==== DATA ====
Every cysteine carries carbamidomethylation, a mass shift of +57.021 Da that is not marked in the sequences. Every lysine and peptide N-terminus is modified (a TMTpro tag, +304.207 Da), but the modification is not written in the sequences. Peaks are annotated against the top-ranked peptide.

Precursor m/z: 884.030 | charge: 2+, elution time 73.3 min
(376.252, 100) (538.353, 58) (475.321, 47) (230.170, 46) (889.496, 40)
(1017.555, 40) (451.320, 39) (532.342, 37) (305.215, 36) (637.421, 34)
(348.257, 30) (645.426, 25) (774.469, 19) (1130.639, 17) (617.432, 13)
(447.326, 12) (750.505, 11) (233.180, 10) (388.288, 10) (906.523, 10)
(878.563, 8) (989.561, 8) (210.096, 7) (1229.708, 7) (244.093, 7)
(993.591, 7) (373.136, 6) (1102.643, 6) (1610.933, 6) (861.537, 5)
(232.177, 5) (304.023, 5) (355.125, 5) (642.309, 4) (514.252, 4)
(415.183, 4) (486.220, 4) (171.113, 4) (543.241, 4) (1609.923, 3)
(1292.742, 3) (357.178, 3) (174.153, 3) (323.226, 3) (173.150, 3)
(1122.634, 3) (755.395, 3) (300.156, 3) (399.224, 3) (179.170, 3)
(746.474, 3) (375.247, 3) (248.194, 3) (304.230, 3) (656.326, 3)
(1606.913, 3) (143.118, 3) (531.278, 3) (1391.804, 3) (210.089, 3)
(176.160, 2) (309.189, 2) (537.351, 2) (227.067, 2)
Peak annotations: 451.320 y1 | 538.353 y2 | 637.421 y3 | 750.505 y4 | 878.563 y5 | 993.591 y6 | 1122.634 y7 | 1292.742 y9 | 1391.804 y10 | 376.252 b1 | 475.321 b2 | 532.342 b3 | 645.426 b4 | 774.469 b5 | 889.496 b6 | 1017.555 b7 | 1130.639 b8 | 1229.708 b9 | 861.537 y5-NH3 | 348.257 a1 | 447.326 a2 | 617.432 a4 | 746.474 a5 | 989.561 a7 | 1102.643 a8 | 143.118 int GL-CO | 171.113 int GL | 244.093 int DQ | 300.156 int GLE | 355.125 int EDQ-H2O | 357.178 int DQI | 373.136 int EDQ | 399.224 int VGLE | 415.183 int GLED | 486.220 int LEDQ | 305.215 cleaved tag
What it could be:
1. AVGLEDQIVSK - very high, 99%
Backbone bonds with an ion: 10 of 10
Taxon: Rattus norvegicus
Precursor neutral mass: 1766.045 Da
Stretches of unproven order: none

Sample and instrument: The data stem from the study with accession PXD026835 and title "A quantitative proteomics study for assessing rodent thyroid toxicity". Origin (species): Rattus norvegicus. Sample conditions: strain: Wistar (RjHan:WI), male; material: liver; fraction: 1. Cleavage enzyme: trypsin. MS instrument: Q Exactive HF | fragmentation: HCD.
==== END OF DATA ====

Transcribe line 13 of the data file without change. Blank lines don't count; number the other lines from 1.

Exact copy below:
(746.474, 3) (375.247, 3) (248.194, 3) (304.230, 3) (656.326, 3)